Mobile capture: pushing the boundaries
From Document Manager Magazine Vol 19 No 03 - May/June
Dave Evans, Regional Sales Director at ABBYY UK Ltd., analyses how the rapid growth in smartphone use - and in the sophistication of the devices - might impact how we capture data
Technology - Mobile capture: pushing the boundaries
Mobile has been a significant growth area in communications for a long while. The rapid shift towards mobility can be seen globally. India's mobile subscriber base rose to 771.2 million at the end of January 2011, according to the Telecom Regulatory Authority of India (TRAI), which revealed that mobile penetration reached 64.7%. In Western Europe, Smartphone shipments reached 25.6 million units in the fourth quarter of 2010, up by 99.4% on the same period a year earlier, according to analyst firm IDC. And according to Canalys, almost 300 million smartphones were sold globally in 2010, which is 80% more than in 2009.
As the way we use our devices evolves, the importance of application mobility expands and now permeates a much broader range of industries. Mobile phones have become 'smart' - they have morphed gradually into the ultimate digital toolkit and personal assistant. From a device designed purely for taking calls, we now rely on our smartphones as our primary communication tool, for business communications on the go like email correspondence, mobile banking and social networking, with an ever-wider array of functions. This opens doors for different types of businesses to take advantage of the mobility phenomenon.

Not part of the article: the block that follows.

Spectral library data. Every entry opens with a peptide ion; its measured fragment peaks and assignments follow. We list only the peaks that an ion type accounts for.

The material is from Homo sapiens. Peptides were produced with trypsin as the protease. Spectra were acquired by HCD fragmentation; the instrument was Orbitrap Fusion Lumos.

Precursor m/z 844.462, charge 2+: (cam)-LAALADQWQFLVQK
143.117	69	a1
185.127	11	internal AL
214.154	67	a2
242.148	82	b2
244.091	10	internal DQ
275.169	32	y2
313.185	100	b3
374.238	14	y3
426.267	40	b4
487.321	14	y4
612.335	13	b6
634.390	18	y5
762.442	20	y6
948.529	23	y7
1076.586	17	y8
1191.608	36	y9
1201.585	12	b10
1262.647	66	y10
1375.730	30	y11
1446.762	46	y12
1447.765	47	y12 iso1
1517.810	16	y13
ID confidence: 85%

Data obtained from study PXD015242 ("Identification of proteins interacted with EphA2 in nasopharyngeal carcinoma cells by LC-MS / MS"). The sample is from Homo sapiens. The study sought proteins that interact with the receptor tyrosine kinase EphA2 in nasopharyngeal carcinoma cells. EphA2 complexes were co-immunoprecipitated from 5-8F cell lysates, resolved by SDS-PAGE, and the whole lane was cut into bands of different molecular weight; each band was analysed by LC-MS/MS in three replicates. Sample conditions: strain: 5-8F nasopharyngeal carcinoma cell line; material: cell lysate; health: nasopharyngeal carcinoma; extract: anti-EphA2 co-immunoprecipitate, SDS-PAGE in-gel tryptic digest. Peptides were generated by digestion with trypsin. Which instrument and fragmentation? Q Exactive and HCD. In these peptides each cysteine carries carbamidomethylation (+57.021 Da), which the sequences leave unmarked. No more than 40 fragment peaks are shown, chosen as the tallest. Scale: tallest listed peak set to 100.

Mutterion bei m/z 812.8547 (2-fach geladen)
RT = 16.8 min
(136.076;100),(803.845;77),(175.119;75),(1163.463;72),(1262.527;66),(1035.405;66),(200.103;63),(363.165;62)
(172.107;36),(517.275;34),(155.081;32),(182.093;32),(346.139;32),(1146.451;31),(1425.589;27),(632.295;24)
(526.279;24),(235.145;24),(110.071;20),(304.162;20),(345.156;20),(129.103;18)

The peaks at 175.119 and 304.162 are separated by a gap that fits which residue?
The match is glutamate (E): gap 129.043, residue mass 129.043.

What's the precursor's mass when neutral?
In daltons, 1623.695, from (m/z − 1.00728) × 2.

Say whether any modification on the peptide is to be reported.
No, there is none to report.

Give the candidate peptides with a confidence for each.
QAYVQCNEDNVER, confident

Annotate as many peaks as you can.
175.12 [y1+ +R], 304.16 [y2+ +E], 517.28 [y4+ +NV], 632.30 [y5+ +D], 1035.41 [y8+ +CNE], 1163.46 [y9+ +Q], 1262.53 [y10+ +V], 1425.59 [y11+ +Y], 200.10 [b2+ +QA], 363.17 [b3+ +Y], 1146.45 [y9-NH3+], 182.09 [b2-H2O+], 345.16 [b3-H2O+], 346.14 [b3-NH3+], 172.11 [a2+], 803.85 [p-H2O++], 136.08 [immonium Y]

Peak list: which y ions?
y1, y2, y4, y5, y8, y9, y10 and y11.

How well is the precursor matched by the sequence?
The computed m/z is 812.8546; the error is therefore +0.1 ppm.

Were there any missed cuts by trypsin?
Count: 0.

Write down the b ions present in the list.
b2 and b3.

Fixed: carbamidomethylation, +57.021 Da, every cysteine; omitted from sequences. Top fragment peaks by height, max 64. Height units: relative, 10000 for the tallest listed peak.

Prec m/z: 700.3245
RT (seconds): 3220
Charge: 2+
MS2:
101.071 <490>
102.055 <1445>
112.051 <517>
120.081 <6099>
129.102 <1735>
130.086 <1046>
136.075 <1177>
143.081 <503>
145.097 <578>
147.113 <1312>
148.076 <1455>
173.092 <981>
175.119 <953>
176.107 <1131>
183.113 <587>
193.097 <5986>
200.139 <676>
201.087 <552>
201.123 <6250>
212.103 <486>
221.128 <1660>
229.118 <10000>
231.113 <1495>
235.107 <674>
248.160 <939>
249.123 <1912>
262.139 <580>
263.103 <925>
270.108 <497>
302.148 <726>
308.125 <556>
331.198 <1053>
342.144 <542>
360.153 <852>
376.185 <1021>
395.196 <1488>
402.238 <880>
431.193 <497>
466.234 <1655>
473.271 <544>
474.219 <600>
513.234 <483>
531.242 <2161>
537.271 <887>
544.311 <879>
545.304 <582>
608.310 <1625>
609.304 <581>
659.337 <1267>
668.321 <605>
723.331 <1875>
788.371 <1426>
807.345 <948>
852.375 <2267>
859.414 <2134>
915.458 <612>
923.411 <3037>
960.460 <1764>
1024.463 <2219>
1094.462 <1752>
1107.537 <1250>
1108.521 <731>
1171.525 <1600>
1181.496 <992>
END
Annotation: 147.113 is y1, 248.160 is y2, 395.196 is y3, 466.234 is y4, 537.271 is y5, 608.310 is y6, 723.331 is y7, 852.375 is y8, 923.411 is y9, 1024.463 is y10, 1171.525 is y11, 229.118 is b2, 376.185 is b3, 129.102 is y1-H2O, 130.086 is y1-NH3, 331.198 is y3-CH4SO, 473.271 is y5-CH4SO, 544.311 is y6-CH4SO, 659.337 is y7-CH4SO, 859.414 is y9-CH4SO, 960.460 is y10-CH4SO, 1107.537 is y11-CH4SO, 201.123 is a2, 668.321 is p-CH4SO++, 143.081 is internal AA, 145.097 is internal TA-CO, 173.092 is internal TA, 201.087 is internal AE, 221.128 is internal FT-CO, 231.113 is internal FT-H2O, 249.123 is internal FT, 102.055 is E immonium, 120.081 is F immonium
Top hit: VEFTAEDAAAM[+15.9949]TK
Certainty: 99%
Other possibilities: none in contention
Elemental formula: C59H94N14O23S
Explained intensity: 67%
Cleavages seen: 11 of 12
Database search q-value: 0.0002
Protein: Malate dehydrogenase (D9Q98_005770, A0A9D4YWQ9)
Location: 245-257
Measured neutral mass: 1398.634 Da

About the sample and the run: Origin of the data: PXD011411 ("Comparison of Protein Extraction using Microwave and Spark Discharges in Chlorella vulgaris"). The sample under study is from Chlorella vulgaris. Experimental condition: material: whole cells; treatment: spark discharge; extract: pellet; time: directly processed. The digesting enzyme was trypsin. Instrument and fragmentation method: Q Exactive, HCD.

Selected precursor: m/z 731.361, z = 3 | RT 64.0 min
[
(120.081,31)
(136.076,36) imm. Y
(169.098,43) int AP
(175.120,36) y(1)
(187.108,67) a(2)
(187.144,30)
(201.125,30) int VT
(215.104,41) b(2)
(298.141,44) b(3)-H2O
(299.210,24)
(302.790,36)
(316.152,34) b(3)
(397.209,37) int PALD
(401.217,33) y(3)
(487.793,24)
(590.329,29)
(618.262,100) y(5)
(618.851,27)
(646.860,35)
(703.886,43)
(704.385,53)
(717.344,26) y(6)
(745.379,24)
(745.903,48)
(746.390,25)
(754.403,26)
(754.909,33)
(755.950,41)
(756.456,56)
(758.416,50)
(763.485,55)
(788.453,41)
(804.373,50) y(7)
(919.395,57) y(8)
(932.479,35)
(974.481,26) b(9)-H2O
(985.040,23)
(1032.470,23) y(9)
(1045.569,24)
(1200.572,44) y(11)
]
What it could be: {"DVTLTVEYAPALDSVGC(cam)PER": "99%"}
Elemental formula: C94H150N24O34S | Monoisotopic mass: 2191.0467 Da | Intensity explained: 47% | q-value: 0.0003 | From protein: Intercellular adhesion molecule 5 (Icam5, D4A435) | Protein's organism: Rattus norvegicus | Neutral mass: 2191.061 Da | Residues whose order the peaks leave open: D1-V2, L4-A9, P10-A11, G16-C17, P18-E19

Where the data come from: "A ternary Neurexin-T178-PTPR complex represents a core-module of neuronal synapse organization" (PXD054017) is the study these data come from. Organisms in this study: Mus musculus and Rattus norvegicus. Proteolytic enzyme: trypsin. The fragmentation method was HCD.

Mobile capture is one of the technologies expanding our horizons and delivering tangible benefits to businesses by unlocking innovative new functions for devices and connecting them with enterprise data management systems for advanced document management.
OCR: THE KEY TO UNLOCKING DATA
The concept is relatively straightforward - mobile capture refers to the process of using a camera to capture an image on a mobile device and transform the raw data in order to provide it in a useful format. To manipulate the textual information contained within the image, it must be converted to a recognisable digital format. The key component of this process is Optical Character Recognition (OCR) technology. OCR is digital analysis of a photo or scanned image - the process of reading and converting it to text in an editable and searchable electronic file format. Once OCR is performed on an image, a wealth of possibilities opens up. OCR technology is now so highly sophisticated, that mobile software is able to capture various types of data with an increasingly superior degree of accuracy, paving the way for ever more clever mobile services.
THE ENDLESS POSSIBLITIES OF DATA CAPTURE
To mirror the staggering growth of smartphone usage, there are now numerous examples of mobile capture projects making use of OCR technology, and many more in the pipeline. Technological advances mean that all smartphones now have a camera with an auto-focus lens, and growing numbers of pixels, with some already offering HD video. This extends OCR's capability of capturing additional information from a shot. For example, a mobile phone can 'read' business cards, extracting a person's details and saving it straight to your address book. ABBYY Business Card Reader for instance is an application which deploys OCR software to recognise, digitise and import information to the correct fields of the mobile address book. It can recognise business cards in 17 languages, and its high accuracy means that users don't need to spend time editing and correcting contact data.